The Library Will Re-open, But When?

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That’s about the best one can say as the Permanent Building Commission chooses alternatives for proceeding. They are confident the problem of PCB contamination in the old portion of the expanded building can be solved, and they are now moving ahead with recommendations made by Robert May of Fuss & O’Neill, a noted expert on the subject.

Permanent Building Commission Chairman Joe Sangiovanni summed up the situation something like this at the Commission’s June 2 meeting: We responded to the known contamination in the window caulking and nearby surfaces by removing and replacing the material. Then we tested the air in the building and found PCB content exceeding the EPA’s stringent limits. Now we’re planning how to respond.

Mr. May’s detailed observations and recommendations were contained in a four-page letter which was distributed and discussed at that meeting. Sangiovanni said he hoped a plan could be established at the next meeting (on June 16). It seems there’s no silver bullet.

At the June 16 meeting, Mr. May spoke about the pilot testing he had proposed and what it would accomplish in diagnosing the problem.  He warned that the required remediation costs could not be estimated now, and it was possible that the pilot tests would be inconclusive.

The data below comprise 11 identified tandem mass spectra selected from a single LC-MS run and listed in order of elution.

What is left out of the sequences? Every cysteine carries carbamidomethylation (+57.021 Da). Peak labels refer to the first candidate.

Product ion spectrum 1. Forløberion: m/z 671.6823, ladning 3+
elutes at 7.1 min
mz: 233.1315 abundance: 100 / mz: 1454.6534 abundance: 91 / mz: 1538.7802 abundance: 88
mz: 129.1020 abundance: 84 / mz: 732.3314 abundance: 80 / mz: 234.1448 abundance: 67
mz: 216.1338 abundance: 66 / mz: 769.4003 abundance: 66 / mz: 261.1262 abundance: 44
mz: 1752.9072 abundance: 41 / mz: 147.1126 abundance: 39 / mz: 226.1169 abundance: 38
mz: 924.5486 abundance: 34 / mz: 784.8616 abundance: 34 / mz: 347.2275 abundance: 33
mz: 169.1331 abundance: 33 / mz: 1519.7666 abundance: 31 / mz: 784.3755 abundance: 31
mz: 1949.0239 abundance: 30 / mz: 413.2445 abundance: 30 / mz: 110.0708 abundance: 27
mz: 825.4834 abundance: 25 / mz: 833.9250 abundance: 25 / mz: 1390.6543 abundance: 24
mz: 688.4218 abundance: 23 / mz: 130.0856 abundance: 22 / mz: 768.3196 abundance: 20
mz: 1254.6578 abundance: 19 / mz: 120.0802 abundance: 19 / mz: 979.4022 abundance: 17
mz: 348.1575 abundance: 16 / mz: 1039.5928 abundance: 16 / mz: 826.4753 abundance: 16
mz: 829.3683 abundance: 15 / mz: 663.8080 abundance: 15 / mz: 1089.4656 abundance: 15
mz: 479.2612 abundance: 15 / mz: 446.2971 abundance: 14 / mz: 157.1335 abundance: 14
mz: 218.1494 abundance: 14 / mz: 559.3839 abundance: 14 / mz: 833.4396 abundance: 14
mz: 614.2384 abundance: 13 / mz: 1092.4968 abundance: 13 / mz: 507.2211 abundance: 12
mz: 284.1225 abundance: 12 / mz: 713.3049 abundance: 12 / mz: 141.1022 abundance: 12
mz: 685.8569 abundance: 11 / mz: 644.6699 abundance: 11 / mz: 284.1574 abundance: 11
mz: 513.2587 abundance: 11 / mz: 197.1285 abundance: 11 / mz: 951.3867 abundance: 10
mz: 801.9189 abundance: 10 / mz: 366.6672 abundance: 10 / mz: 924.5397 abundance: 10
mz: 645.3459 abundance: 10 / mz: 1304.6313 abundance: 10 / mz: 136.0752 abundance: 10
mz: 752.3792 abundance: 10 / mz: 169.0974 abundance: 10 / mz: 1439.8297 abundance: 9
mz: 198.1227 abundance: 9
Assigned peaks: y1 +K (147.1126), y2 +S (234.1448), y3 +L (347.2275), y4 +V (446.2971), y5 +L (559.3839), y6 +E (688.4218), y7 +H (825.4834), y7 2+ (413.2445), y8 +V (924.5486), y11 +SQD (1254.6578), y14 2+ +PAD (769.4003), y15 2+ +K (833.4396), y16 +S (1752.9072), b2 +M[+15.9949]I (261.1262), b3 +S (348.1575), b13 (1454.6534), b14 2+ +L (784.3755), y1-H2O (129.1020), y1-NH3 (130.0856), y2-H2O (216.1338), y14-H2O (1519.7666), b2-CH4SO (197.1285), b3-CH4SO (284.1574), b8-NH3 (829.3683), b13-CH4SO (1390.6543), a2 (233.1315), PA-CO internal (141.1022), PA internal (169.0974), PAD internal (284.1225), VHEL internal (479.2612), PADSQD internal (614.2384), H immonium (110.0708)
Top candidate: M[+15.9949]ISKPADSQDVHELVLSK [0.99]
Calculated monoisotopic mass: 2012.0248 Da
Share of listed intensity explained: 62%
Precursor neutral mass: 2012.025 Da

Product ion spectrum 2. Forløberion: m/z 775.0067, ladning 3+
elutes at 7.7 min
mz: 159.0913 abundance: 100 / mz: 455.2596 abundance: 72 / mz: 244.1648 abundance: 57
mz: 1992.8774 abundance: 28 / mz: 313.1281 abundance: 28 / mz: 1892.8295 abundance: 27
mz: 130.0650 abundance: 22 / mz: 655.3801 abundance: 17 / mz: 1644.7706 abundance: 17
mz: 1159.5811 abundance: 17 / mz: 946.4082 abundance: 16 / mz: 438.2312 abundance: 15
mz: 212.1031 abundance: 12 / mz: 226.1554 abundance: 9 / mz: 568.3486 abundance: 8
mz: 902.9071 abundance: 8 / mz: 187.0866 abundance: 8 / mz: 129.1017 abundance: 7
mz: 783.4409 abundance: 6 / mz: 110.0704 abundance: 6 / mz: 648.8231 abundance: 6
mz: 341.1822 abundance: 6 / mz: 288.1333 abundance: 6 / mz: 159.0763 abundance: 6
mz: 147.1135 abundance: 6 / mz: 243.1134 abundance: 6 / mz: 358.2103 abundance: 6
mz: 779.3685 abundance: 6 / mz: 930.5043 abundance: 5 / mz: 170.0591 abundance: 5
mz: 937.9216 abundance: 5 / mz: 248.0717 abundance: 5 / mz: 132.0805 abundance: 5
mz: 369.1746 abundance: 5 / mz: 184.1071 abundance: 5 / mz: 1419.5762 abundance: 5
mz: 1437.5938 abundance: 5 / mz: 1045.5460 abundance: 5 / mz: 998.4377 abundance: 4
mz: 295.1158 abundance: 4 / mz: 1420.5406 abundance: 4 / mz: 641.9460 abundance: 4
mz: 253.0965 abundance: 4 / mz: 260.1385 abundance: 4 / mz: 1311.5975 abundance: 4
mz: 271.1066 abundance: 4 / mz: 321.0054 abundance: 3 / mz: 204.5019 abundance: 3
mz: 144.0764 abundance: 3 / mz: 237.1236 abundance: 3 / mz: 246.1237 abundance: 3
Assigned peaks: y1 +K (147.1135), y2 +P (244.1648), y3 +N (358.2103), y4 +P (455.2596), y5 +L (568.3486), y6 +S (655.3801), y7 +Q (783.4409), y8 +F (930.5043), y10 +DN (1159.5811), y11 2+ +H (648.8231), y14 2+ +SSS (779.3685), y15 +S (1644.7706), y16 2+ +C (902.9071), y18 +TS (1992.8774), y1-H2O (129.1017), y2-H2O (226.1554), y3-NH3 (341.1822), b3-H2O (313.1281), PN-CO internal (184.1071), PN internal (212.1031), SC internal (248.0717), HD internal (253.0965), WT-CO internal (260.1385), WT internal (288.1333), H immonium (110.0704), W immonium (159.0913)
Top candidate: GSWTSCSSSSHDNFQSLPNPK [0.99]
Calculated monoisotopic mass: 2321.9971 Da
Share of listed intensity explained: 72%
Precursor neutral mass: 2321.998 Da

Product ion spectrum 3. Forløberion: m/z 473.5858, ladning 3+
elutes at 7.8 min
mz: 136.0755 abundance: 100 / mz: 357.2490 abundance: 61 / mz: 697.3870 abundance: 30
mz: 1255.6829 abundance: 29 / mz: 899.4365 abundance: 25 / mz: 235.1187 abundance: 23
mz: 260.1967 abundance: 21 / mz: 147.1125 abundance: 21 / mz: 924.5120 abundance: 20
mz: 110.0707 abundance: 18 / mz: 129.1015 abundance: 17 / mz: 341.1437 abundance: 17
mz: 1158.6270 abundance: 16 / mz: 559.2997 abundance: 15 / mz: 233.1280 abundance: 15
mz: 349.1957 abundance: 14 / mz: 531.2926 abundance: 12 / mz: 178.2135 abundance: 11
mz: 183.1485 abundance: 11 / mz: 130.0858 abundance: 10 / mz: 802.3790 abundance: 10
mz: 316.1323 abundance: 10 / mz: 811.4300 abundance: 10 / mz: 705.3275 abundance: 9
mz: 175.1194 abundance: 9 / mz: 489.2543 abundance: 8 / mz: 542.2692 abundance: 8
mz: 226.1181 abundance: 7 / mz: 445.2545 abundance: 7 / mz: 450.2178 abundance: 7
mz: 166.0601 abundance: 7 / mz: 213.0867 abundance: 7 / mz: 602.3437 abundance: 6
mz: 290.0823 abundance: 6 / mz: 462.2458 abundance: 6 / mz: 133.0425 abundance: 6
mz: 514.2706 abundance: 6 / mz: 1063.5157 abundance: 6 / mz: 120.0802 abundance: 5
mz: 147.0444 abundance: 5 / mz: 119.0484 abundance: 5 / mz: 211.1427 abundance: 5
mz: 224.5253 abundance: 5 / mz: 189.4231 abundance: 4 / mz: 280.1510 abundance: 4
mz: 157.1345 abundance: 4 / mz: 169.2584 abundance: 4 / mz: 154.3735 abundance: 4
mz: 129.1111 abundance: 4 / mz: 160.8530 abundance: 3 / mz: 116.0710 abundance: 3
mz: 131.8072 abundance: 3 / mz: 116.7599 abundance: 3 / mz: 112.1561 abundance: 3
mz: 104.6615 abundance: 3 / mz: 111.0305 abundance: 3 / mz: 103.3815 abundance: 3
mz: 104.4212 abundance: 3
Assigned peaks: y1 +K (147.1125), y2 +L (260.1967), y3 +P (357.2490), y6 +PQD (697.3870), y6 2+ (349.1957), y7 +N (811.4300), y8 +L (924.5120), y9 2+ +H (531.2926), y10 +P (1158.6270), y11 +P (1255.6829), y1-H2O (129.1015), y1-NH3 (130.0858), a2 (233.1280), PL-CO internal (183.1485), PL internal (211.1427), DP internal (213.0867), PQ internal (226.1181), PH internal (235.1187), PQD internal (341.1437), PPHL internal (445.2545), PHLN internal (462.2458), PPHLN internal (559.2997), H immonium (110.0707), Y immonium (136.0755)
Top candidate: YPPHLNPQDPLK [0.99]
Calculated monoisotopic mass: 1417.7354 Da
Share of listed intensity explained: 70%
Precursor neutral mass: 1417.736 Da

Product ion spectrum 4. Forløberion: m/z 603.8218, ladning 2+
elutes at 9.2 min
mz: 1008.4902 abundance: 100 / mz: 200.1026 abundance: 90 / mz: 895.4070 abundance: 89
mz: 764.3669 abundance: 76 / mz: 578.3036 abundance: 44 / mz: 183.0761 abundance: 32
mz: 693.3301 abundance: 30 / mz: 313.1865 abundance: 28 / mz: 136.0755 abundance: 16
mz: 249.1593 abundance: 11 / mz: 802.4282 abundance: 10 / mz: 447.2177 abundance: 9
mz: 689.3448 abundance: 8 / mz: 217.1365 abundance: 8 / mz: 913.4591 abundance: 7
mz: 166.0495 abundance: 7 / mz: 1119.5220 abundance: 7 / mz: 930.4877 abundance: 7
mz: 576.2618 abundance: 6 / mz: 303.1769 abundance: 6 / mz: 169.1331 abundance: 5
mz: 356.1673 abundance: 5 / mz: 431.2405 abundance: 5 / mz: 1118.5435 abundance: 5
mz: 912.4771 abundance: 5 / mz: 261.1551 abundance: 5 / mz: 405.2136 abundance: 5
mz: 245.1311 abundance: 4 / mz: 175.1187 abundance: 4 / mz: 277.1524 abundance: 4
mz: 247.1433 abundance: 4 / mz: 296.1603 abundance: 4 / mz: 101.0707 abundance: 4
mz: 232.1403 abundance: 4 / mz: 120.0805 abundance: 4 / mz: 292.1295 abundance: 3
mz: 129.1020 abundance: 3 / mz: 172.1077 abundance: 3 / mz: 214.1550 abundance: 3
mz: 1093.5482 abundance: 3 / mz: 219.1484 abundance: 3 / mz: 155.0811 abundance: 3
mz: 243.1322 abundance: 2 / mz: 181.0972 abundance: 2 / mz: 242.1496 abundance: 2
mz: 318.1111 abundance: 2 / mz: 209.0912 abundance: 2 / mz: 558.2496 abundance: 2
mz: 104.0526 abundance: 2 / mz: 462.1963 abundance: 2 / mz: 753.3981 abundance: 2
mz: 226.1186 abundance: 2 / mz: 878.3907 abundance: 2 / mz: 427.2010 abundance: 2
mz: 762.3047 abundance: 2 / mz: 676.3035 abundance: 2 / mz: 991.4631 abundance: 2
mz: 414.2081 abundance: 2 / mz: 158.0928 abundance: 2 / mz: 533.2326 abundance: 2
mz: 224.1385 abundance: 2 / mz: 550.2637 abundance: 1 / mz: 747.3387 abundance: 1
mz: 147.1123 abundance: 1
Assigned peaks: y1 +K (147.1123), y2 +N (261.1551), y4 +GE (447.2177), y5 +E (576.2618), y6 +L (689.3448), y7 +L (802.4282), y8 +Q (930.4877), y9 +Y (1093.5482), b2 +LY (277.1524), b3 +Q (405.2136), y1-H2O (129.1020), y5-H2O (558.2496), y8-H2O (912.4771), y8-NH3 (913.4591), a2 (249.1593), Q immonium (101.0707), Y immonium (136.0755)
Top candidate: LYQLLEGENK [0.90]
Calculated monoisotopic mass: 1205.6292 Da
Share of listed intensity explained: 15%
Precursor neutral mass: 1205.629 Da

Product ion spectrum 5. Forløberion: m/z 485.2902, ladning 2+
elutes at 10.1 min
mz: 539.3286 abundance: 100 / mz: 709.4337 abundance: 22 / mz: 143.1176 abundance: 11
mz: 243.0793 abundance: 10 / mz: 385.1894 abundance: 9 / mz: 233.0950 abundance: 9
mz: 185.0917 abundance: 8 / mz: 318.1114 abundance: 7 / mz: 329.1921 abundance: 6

The Commission voted to proceed with the proposed tests, at a cost of about $44,000.  The tests will entail sealing off four selected local regions of the library with plastic sheeting and then measuring the PCB levels on surfaces and in the air.  Other contractors would perform the tests, under Mr. May’s cognizance.

Testing would be done with normal ventilation, and only after the HVAC balance had been assured.  Air balance tests have been delayed by slow progress on the new air diffusers and difficulty in obtaining certain needed air filters.

In the Public Works Department, Julie Oakes, Town Facilities Manager, has been obtaining rough  quotations or cost estimates for various courses of action, mostly involving clean-up and encapsulation (the two-dollar word for painting or sealing off contamination that can’t readily be removed).

First Selectman Melissa Mack, at the June 16 meeting, commented on the daunting cost estimates with what appears to be the understatement of the month. She said, “This is an issue!”  She spoke of the possibility of help from certain state grants the Town is seeking.

The status of the required auditorium egress corrections that have been identified is not the Commission’s first priority now.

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